I would run for office, but am afraid I could not keep a straight face for this long.

DLD

mark from alexandria said...

I agree with anonymous, to some degree. But, I really put the blame on the American public for not complaining long and loud about this. When the Presidential contest is turned into "American Idol," I have to quote "Pogo" and say that I have seen the enemy and he is us." The media elites went along with the "Barak is the cute Beatle" craze and did all that it could to try to take down Clinton. When Clinton proved to be too stubborn (or to have staying power, depending on your perception), then the media got confused. I do believe that at the end of the day, the prolonged primary season may well end up with our getting past the fluff and boogers and to the substance of the campaign.

Sarah Laurence Blog said...

John, is that poor Charlie in the photo? Maybe I should call the RSPCA. Author Pierre Daninos observed in 1957 that "there's only a National Society for the protection of the young [children], whereas there's a Royal Society for the protection of animals. The difference is significant." (Major Thompson And I)

John Kelly said...

Yes, that is Charlie. But no dogs were harmed in the making of this blog. Charlie was a willing participant and he got a treat when we were done. If I could have made him snarl without putting my fingers in his doggy mouth, I would have.

Perhaps the media doesn't have much to work with, but it doesn't try THAT hard to get to the root issues. They're oddly deferential, if you can call pondering middle fingers deferential. The British press really goes in for the kill. If a politician doesn't answer a question, they keep asking it and they're forward enough to say, "You're not answering my question." They don't necessarily pry out any more useful information or insight than an American reporter, but I'd like to see our guys try.

Henry said...

I agree with John that US pols would probably have more substantive things to say if they were ever put on the spot by some Jeremy Paxman-like interviewer, but there just don't seem to be any in America - at least, not on prime time. Clinton, Obama and McCain have substantive differences on healthcare, for instance, but when was the last time their positions were seriously examined on network news?
As for the "media elites" trying to take down Clinton at the expense of Obama, who are we talking about? Not Fox or the New York Times at least. But I agree wholeheartedly that the public is largely to blame for the junk they get given.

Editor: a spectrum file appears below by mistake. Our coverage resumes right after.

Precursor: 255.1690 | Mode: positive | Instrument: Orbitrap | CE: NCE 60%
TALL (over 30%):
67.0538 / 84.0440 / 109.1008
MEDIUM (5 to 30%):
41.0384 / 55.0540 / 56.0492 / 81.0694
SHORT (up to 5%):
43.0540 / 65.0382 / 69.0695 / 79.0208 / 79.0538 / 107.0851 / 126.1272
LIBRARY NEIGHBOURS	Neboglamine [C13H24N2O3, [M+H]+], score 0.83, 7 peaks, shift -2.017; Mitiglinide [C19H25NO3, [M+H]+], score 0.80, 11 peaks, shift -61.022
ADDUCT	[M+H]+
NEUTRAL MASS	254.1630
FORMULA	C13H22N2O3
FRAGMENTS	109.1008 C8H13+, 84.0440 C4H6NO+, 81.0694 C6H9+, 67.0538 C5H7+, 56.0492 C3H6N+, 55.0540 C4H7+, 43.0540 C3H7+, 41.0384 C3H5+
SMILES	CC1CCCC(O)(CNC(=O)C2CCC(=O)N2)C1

mark from alexandria said...

This comment may never be seen as we approach the end of the day in the US and the day is gone in the UK. When I say "the media elites," I do include people at Fox and the Times. Today, with Clinton taking a lead over McCain in a national poll, for instance, was the first time I saw substantive discussion (in the NY Times) of the fact that Obama had won primarily in caucus states and the Clinton had won in primary states. What is the difference? In my opinion, caucuses are elitist and appeal to the those who have the luxury of time and insider know how to participate and succeed. They are a much smaller sample of voters and a more skewed one. Leaving that aside, nobody has had the courage to say that Dean and the Democratic establishment continue to insist upon punishing the voters of Florida and Michigan. It wasn't the voters who chose the dates for those primaries, it was the local Democratic leadership. Why not strip any party leader and elected official and recognize the delegations?

At the end of the day, I am not particularly enamored of either Democratic candidate, but I do believe that history has shown that when left to the party insiders, the Dems go down in flames every time. It will be interesting to see what happens here.

SuburbanCorrespondent said...

I thought England imposed a quarantine on all "incoming" dogs in order to prevent rabies from entering the island. Has that changed?

I don't blame the American public for the lousy campaign coverage. No one wants to listen to all that garbage. I blame the journalists. They have the power to ask the right questions and to analyze the answers; they just don't use it.

And, yes, the Democratic leadership does have a unique talent for fumbling the ball, as it were. If the Democrats can't manage to take back the presidency after what has happened over the last 8 years, then they don't deserve to.

Joyce said...

http://www.bbc.co.uk/hampshire/content/image_galleries/poitou_donkey_gallery.shtml?13
Hmm, sorry for that unwieldy link. It goes to a great BBC piece on Poitou donkeys, a rare type of giant furry donkey with bunny ears that an English farm is trying to breed back from the brink of extinction. They were popular in France for field work, but became useless after the introduction of the tractor and so...the French started to eat them! What better nicey English thing to do than to save weird animals from the barbaric French.
I saw one when I was in Normandy. It looked scared.